From Dr. Dre, Snoop Dogg and 2Pac to De La Soul, Kendrick Lamar and Childish Gambino and everyone in between, Parliament-Funkadelic’s George Clinton’s music has been sampled by countless artists. If it was a hit song in the mid-late 90’s, it was probably a funkadelic sample in it somewhere. As, the chief architect of funk, Clinton paved the way for G-Funk and without him, we wouldn’t have songs like Warren G’s “Regulate” or Dre’s “Let Me Ride,” De La Soul’s “My, Myself & I”, Tupac’s “Holla if you Hear Me” and numerous other hit records.
Now, the ambassador of funk is slowing down his partying days — a lot. In the past couple of years, he has stopped taking drugs and has officially retired from touring, in the traditional sense. He still may be on tour with the band, but he won’t be performing with them.
All of this change is due to his change in health. In 2018, Clinton had a pacemaker put in to help treat a heart condition. As the mastermind behind Parliament-Funkadelic’s unique sound turns 79 this year, he reflects on his life and all that he’s learned.
“This music is historical,” says Clinton. “And, this is not just the records. It’s in The Snoop, Dre, Tupac, right up until today. It all samples this music. The musicians pay for the samples but it doesn’t go to the right people. But, the drugs were a way that these people could get my music and recordings. On drugs, it was a pain in the ass to deal with. I had to clean up just to get respect from people to talk about it.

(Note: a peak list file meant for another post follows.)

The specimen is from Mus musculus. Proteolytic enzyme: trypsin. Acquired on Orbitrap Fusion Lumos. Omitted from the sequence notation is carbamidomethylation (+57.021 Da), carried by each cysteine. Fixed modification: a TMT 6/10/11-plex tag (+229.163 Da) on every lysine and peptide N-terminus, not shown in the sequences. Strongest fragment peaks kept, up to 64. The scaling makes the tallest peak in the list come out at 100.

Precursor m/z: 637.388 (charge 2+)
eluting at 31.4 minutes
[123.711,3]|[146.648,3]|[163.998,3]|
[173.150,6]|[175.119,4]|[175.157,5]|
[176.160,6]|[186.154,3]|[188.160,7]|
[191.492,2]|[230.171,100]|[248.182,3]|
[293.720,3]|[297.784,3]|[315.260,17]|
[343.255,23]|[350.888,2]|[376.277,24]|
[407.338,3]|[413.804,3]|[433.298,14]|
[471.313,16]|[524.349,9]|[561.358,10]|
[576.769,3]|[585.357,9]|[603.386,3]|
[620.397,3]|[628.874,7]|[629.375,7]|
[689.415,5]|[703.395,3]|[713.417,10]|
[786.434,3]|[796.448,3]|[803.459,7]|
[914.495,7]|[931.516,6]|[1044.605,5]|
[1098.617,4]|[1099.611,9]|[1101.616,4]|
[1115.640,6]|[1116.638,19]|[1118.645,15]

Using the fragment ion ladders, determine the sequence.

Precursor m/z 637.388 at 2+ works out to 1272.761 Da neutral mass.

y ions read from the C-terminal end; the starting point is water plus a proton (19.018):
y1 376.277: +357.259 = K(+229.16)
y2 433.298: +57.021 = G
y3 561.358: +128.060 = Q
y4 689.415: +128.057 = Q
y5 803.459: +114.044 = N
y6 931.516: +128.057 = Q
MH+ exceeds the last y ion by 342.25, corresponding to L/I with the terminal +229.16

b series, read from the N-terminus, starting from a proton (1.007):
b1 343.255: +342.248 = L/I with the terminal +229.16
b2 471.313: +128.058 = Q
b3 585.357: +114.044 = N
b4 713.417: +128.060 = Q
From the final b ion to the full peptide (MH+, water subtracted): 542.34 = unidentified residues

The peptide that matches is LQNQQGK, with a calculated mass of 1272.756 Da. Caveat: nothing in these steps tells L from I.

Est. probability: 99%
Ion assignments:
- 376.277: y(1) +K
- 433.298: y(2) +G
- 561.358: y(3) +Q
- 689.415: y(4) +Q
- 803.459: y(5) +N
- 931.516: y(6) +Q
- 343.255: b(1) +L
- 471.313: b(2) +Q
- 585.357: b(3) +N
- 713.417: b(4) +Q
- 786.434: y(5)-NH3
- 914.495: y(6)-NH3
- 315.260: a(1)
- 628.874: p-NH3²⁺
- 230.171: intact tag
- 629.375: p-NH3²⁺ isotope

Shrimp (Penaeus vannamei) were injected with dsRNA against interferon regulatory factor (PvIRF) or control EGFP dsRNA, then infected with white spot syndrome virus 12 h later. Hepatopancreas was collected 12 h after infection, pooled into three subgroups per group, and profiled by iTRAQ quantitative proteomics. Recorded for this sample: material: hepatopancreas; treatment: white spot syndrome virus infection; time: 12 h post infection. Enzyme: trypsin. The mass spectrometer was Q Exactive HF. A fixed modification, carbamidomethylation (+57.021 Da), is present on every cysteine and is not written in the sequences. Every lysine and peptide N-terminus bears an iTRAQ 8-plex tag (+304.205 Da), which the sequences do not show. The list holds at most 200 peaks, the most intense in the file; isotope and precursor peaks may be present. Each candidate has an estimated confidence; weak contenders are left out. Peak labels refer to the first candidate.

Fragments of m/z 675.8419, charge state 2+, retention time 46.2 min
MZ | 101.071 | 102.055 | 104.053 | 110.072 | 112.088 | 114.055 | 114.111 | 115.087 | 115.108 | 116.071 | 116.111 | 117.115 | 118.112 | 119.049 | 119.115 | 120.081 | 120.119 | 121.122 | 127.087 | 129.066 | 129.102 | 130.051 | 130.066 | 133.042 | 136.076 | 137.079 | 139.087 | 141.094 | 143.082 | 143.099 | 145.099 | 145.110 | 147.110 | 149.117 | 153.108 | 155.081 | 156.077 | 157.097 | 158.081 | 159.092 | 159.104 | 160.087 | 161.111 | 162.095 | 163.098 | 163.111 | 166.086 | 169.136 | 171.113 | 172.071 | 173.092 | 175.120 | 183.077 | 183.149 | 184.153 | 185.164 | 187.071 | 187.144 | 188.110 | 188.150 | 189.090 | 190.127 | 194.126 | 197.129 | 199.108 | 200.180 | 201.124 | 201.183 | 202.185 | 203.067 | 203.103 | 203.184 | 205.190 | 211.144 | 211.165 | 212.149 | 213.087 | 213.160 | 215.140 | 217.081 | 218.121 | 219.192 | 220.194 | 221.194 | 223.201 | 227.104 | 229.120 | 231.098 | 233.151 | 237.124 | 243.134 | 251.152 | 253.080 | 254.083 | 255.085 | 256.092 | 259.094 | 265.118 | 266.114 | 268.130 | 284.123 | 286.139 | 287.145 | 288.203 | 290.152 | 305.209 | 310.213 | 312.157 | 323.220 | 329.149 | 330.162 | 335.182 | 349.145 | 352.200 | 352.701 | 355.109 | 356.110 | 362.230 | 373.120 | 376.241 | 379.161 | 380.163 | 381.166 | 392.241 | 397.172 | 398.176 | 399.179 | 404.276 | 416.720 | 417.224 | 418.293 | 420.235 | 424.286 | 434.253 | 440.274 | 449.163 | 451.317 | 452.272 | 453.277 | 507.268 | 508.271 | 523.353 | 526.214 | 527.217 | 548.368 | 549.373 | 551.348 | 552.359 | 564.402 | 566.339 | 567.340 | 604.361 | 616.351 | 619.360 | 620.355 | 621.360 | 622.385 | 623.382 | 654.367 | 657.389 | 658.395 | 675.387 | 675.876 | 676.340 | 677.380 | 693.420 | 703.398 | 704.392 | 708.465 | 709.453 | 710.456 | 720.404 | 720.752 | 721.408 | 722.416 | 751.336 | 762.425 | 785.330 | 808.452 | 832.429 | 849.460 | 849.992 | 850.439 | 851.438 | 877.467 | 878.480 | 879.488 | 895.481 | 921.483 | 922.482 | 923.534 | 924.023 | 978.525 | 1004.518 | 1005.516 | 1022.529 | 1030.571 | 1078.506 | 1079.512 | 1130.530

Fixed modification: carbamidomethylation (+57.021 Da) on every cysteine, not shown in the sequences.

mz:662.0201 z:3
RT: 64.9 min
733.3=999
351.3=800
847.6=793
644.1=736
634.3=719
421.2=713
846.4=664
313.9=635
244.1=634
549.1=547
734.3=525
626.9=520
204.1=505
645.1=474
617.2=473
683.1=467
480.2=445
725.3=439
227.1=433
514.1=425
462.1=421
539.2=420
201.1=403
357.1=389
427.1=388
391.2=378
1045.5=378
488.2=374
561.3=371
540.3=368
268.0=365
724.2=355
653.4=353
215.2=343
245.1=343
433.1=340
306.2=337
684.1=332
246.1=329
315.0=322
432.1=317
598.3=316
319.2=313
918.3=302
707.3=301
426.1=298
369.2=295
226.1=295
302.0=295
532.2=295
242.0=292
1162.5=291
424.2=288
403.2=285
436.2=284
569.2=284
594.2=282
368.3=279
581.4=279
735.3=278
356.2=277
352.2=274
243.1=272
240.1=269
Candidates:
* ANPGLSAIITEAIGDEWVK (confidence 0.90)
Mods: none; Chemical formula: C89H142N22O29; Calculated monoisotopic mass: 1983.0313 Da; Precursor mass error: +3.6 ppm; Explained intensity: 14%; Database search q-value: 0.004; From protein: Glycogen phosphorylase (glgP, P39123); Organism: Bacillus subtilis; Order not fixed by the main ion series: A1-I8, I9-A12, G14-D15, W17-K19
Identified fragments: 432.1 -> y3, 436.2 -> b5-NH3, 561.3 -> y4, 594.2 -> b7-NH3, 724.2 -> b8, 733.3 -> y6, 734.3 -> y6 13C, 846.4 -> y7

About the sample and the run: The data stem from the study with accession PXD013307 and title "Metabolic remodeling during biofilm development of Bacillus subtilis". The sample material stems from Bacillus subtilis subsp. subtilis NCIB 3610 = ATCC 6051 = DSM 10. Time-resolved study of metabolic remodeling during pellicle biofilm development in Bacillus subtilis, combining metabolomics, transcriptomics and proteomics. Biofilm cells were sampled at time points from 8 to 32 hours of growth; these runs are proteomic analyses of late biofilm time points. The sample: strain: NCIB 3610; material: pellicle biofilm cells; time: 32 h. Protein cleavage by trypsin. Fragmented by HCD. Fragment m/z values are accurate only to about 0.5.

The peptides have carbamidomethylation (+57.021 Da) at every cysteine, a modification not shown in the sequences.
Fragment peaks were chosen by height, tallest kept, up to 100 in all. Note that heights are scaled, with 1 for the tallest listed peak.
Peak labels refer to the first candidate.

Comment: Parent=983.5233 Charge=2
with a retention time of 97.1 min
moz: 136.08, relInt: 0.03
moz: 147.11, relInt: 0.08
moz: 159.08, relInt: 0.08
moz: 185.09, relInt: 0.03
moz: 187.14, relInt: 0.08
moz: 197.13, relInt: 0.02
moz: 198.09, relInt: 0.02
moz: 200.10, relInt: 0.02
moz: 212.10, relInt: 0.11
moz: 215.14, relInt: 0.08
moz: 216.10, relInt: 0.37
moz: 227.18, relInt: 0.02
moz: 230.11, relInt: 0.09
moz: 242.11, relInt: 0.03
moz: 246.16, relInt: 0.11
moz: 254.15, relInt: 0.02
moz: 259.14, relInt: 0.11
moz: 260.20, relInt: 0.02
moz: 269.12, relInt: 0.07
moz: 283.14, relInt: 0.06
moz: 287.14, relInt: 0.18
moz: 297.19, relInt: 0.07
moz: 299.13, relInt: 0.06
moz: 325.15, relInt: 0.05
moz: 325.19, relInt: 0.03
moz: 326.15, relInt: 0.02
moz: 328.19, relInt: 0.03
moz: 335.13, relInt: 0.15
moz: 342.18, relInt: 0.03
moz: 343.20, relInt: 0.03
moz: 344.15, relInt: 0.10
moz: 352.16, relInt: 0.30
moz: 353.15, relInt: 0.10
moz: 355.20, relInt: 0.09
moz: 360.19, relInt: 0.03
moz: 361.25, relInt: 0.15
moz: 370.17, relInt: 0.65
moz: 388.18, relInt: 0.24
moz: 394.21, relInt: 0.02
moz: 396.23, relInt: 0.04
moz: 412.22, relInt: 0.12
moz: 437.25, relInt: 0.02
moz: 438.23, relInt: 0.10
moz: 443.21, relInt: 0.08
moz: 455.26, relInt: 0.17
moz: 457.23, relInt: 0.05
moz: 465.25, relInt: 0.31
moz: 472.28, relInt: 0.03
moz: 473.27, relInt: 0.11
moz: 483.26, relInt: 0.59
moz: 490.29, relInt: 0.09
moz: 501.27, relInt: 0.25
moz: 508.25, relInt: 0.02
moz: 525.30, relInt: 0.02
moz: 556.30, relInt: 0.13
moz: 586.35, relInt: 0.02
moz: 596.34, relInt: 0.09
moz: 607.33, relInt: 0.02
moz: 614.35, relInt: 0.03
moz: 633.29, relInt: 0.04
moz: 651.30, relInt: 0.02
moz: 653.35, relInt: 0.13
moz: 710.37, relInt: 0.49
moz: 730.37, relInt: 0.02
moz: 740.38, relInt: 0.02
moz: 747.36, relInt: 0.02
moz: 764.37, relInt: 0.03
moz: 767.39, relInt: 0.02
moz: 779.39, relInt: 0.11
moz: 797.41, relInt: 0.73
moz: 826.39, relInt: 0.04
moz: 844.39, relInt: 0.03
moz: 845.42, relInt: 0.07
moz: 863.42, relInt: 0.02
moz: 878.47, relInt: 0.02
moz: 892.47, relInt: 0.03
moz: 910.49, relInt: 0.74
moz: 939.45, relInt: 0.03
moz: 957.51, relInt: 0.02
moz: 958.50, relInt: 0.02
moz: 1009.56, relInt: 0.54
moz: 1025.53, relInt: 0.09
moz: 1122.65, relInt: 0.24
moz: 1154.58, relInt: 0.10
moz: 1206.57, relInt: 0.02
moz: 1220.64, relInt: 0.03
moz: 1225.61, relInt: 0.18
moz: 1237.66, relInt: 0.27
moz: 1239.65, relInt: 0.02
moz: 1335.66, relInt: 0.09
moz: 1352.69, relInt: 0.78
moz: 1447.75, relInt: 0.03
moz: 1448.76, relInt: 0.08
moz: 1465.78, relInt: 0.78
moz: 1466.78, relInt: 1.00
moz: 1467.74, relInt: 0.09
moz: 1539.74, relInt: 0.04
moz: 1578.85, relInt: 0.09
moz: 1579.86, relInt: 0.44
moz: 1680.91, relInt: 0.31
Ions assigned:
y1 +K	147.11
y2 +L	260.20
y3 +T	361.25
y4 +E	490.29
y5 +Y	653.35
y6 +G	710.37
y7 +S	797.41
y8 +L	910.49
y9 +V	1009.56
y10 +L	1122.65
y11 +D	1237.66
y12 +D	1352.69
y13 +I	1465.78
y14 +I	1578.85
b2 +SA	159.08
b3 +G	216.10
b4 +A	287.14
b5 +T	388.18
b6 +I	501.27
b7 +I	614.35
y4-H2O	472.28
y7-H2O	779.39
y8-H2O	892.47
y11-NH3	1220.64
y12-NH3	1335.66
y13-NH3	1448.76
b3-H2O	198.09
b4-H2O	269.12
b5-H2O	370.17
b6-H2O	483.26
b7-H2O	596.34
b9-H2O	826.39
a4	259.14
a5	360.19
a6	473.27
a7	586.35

It was while doing what he loves most, creating music, that he felt something was wrong.
“I thought I had vertigo but it was my body saying, ‘You go. You go sit your ass down,’” he said with a chuckle. “I went and checked, and oh yeah, it was that time. A valve, not in my heart itself, the electrical wires, I had shook them loose. I was funkin’ too hard. They told me I couldn’t raise my left arm too high. So I have to use my right arm to direct the shows now.”
“I have to be cool period,” he continues. “I can direct the band but I can’t go out there and jump up and down. It’s just overwhelming. You know I’m going to try. But you definitely know when it’s time to sit your ass down.”
Even though it was later in life that he decided to stop doing drugs, it was something that he felt needed to be done.
“I was 70 years old when I started trying to clean it up. You ain’t got that much energy and that much time, and the drugs weren’t working no more. They weren’t even…